This is how the pictures look on the posters themselves.  Let's hope they help to attract lots of visitors to what promises to be an excellent exhibition.

For all fellow Yorkshiremen out there, I should have mentioned that the exhibition is FREE and that refreshments will be available!

Friday, 18 October 2013

A Misty Day in Cromer

At the end of August we had a weekend away in Cromer.  The first day was very misty, but that didn't stop a few hardy souls getting onto the beach.

Amber, of course, didn't give a flying whatsit about the weather, so long as someone was prepared to throw a frisbee for her.

As the light levels dropped, the queues at the various Fish & Chip emporia grew gradually longer.

We headed to our favourite watering hole, the Red Lion hotel above the pier, and this picture was taken just outside.

An excellent dinner later, the mist had fallen again.

Wednesday, 16 October 2013

Copying a Water Colour Painting

Several years ago, a friend of mine asked me whether it was possible to copy her water colour paintings so they could be sold as prints.  I've done this on half a dozen occasions now, and I took some pictures of the process last month to show what is involved.

Stage 1 involves taping the painting to a large piece of mount board in order to keep it flat.  Water colour paper buckles quite badly, and this painting (larger than A3+ in size) was probably the worst I've had to deal with in this respect.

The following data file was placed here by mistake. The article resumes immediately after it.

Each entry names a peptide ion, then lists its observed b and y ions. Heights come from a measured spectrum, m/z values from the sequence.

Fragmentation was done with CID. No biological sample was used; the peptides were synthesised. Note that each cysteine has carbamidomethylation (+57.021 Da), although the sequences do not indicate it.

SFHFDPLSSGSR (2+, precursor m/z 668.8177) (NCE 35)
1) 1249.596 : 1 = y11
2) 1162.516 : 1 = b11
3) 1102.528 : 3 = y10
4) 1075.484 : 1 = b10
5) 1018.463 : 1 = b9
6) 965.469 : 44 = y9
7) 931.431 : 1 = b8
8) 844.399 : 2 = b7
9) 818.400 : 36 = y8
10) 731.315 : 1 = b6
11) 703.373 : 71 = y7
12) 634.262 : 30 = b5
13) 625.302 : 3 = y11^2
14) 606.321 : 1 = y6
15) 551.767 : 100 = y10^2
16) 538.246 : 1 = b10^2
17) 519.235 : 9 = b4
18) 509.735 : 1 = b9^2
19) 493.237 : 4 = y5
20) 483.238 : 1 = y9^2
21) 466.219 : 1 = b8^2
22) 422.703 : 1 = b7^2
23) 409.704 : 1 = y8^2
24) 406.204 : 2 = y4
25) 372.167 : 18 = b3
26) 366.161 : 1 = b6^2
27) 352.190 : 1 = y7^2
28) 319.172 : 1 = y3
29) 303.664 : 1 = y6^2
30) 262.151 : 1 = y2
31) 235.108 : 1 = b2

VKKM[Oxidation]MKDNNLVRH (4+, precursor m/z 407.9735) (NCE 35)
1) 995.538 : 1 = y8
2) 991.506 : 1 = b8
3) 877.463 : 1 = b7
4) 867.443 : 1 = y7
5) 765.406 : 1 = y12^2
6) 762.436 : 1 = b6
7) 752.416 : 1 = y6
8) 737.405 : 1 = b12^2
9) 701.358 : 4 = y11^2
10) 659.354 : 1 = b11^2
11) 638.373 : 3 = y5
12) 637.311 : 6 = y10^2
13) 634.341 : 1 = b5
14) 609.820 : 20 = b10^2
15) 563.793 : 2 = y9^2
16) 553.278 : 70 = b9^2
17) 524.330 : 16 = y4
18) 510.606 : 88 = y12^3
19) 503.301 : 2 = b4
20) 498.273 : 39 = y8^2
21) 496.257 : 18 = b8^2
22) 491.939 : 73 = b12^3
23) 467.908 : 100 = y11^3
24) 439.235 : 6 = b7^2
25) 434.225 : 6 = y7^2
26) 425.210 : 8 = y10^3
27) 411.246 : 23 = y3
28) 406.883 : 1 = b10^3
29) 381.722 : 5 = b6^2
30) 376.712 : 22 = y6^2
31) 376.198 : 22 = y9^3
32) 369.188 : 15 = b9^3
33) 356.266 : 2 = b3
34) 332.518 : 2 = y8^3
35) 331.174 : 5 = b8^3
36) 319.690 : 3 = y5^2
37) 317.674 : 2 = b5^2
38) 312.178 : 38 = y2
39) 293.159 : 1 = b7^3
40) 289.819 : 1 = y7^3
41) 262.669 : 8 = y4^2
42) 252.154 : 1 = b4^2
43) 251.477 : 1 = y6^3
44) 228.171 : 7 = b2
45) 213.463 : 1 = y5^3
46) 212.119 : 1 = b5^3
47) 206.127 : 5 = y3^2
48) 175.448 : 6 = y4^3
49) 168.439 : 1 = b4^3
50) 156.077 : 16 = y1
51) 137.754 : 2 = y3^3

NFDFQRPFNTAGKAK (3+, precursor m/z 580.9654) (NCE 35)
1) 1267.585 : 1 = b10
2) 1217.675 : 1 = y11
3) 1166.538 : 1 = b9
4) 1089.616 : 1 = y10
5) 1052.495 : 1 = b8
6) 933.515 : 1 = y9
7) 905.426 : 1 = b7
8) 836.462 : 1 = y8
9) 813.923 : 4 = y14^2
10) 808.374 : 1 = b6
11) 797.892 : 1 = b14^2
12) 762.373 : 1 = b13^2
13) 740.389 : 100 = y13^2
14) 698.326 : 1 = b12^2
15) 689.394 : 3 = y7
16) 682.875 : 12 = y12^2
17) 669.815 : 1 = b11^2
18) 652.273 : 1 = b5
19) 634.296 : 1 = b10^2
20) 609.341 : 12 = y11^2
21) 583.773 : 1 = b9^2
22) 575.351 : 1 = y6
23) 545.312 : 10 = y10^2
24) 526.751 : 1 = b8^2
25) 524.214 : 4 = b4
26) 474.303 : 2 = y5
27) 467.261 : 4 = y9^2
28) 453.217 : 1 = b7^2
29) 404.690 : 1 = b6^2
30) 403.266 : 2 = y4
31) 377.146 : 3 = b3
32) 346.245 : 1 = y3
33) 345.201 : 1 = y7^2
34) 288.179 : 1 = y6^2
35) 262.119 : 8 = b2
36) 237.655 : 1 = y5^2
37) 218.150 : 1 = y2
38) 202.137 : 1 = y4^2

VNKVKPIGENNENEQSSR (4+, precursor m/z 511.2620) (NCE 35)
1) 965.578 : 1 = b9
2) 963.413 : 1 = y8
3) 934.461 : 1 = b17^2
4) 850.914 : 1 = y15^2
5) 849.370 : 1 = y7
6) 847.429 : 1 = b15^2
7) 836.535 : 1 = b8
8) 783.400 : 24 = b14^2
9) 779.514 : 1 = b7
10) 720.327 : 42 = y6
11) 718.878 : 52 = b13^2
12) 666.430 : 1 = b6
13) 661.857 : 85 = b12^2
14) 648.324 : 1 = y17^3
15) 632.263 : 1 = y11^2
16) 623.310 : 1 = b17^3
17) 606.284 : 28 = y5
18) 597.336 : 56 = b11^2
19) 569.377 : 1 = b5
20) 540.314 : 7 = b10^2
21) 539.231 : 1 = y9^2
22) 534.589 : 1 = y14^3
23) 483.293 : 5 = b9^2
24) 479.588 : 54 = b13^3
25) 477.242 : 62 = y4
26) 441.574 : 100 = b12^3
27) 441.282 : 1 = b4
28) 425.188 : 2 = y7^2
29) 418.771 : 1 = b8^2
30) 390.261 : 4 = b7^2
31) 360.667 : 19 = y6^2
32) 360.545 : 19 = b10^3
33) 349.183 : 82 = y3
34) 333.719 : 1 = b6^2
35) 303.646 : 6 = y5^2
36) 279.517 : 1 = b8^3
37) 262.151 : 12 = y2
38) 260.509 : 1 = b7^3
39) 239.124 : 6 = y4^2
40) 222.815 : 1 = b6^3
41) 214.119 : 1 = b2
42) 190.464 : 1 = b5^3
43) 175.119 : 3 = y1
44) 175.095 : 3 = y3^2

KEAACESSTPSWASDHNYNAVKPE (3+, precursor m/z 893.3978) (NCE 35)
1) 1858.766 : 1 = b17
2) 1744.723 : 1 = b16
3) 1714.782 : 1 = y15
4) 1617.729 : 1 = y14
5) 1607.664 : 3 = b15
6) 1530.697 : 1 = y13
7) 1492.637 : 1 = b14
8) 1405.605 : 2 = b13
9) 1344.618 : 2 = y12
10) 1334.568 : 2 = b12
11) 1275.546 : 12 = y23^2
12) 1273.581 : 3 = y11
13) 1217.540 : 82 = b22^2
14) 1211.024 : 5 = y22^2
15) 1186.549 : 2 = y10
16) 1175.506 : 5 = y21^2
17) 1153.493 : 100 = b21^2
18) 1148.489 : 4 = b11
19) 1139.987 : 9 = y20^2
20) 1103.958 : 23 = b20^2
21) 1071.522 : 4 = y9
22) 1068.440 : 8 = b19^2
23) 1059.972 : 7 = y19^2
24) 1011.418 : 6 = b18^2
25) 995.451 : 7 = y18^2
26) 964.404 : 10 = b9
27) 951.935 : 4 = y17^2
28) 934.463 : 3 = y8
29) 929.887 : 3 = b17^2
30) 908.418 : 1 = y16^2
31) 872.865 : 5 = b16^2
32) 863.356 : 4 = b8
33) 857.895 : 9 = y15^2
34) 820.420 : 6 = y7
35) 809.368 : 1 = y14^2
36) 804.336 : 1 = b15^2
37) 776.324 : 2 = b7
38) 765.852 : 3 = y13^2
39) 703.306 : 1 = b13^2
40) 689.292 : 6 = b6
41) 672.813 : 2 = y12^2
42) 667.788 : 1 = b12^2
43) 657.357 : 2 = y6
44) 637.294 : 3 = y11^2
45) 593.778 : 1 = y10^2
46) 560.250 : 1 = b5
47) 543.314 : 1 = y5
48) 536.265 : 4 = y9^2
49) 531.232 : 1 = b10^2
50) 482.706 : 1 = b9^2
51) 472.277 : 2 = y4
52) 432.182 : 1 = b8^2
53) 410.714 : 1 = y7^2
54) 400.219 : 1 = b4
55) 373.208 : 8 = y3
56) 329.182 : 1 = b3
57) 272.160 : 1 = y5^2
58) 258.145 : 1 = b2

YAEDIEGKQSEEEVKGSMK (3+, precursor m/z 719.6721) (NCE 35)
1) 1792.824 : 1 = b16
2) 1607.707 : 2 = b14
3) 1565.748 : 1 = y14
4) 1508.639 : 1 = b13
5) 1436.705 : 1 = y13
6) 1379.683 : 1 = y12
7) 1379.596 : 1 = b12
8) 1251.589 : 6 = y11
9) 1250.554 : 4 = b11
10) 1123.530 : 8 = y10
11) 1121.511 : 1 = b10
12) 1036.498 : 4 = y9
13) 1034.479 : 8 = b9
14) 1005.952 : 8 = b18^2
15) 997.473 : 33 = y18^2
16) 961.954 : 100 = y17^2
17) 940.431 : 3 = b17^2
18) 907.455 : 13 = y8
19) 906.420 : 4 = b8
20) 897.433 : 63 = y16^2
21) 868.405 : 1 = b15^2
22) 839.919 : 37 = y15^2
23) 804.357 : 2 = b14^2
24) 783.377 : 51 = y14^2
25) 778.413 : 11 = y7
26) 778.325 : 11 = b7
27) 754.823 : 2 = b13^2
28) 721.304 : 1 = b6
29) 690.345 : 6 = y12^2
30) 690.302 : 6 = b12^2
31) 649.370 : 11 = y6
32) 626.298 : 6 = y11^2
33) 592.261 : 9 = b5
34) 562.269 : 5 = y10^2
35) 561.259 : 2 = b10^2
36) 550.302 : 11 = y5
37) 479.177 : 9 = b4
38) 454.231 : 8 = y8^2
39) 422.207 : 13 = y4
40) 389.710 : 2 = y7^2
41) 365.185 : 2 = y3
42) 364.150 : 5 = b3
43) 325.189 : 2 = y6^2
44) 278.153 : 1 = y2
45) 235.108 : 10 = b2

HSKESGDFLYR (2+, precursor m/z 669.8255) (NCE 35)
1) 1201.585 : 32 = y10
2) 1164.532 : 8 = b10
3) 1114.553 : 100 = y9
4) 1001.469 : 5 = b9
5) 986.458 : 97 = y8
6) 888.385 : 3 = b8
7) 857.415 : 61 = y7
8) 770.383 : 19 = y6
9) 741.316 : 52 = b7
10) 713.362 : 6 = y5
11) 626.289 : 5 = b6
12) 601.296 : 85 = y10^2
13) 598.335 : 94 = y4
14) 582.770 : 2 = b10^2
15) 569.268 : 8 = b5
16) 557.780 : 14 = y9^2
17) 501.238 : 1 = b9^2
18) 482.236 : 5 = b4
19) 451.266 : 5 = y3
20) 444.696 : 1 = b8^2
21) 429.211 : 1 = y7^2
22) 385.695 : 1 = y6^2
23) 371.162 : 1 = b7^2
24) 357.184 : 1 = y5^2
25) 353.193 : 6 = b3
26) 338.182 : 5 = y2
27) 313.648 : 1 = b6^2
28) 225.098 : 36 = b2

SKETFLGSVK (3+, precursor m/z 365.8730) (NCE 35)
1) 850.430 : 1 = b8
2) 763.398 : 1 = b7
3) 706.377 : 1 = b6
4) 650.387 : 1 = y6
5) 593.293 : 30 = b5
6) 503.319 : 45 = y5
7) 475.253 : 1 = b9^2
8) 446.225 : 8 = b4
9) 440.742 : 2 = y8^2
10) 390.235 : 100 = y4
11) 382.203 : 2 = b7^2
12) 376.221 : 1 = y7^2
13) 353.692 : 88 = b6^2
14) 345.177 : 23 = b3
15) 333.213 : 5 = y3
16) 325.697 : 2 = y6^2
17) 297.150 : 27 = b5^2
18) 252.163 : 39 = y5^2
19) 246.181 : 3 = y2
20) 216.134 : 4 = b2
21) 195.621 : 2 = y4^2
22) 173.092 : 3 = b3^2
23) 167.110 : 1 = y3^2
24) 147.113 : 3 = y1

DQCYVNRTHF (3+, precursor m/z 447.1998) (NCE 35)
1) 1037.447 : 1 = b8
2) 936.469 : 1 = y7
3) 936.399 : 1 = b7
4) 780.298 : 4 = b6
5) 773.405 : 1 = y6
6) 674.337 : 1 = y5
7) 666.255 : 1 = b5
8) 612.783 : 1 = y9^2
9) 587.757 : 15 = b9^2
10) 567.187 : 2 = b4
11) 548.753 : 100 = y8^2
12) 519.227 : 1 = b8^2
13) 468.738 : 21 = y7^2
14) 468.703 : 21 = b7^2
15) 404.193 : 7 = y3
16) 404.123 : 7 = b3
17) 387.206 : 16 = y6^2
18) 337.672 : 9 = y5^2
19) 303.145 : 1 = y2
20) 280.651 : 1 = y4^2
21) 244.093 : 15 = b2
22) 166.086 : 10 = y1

Stage 2 involves positioning the painting upright in a location where it can be photographed.  In this case, because the painting was so large, it's propped up on the back of our sofa.

Stage 3 is setting up the equipment.  There is a camera on a tripod with two matched flashguns at 45 degrees to the painting being copied.  The positioning of the flashguns is fine-tuned using a hand-held flash meter in order to guarantee that the lighting across the painting is absolutely consistent.

In this case, the painting was photographed using an 85mm prime lens, but for smaller paintings I would normally use a 100mm macro.  Both lenses are extremely sharp and - importantly - show very small amounts of spherical distortion.  The close-up shows the camera being aligned with the painting using Live View, and with the flash remote control unit on top.  There's also a remote cable release plugged in, and this - combined with Live View's inherent Mirror Lock - results in absolutely zero camera shake.

Stage 4 is measuring the exposure using a hand-held flash meter and taking a reference image using a Colour Checker Passport.  Not only does this allow the white balance to be set accurately, but also allows me to make a custom camera profile which compensates for any oddities in the lighting conditions.